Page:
As a PhD student at the Marine Sciences Department stationed at the field station in Tjärnö I`m involved the first attempts to cultivate seaweeds (kelp) at the Swedish west coast. The aim of my thesis is to farm in a sustainable way with as little as possible effect on the environment, without loosing sight of future commercial interests.
During a conference in Copenhagen I talked to professor Shaojun Pang about selective breeding of kelp and some of its difficulties in Qingdao China. Since seaweed farming is the fastest growing sector of global aquaculture, and China the largest producer of algal products in the world. It is nothing but logic many Chinese resources are located to genetic improvement. This has led to the commercially farming of a set of elite varieties with increased yield properties of 37 000 hectares, producing one million tons of air-dried kelp annually.
Back in Tjärnö I realized that a visit to professor Pang’s lab would be a great learning opportunity and a start of bridging the knowledge gap. Two months after contacting him I was on a plane on my way to Qingdao; the place to be for large scale aquaculture. I was welcomed with open arms, had access and help with basically every question I had.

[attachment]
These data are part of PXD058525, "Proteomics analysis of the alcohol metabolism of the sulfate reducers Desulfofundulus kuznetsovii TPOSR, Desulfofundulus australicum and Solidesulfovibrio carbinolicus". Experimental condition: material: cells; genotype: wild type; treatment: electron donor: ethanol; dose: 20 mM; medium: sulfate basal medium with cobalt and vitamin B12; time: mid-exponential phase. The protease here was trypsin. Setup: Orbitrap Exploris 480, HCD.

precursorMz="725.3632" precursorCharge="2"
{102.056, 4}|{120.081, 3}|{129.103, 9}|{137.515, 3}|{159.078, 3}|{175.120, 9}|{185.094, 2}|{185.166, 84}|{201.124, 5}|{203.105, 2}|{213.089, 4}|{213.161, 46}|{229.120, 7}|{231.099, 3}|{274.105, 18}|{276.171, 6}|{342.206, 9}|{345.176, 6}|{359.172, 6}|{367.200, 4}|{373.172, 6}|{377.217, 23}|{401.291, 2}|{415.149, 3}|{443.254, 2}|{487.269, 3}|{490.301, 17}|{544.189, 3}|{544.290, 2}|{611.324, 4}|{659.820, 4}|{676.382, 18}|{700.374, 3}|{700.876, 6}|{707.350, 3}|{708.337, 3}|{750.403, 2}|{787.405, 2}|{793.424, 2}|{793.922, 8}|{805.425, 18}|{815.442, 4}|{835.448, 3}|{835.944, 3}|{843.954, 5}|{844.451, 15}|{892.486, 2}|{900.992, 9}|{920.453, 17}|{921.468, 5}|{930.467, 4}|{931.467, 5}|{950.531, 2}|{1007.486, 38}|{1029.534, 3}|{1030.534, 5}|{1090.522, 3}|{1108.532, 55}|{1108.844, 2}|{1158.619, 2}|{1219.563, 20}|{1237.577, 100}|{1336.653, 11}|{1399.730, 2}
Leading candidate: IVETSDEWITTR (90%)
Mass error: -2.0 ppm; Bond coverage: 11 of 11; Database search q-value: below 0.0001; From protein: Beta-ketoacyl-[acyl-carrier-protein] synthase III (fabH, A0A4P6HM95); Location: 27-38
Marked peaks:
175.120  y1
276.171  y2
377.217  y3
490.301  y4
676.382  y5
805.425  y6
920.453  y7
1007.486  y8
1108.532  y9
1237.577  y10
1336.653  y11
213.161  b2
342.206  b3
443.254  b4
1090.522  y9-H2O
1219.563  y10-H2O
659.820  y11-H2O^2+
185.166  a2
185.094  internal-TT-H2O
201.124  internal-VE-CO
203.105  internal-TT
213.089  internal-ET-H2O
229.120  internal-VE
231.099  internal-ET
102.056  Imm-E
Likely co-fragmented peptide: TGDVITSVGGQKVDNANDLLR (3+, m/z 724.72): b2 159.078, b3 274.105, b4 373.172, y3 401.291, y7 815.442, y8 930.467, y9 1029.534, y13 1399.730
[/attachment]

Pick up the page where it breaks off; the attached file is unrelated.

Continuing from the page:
Professor Pangs` successful research strategy combines fundamental research with a strong applied influence from the industry. Working together with some of the world largest commercial Kelp companies. With one hand producing research papers, with the other developing new genetic varieties. While visiting one of the endless fields of buoys and algae, I realized that scale matters. For research however, larger is not always better. This sounds trivial, but confronted with the Chinese scale of aquaculture it was an eye opener. The trick is to downscale in a laboratory setting, and involve the industry when scaling things up.
Interestingly, most companies use low-tech cultivation methods and combine different types of aquaculture to reduce costs. For example, by sharing land based hatchery facilities for raising Kelp seedlings, larval development of Sea Urchin, Abalone and Sea Cucumber.
After two months I left Qingdao with a suitcase full of research ideas. But most of all, it was great to experience that aquaculture can be so intertwined with daily eating habits. It is not a question how, but when the ‘western’ world adapts new cultivated marine species on our menu.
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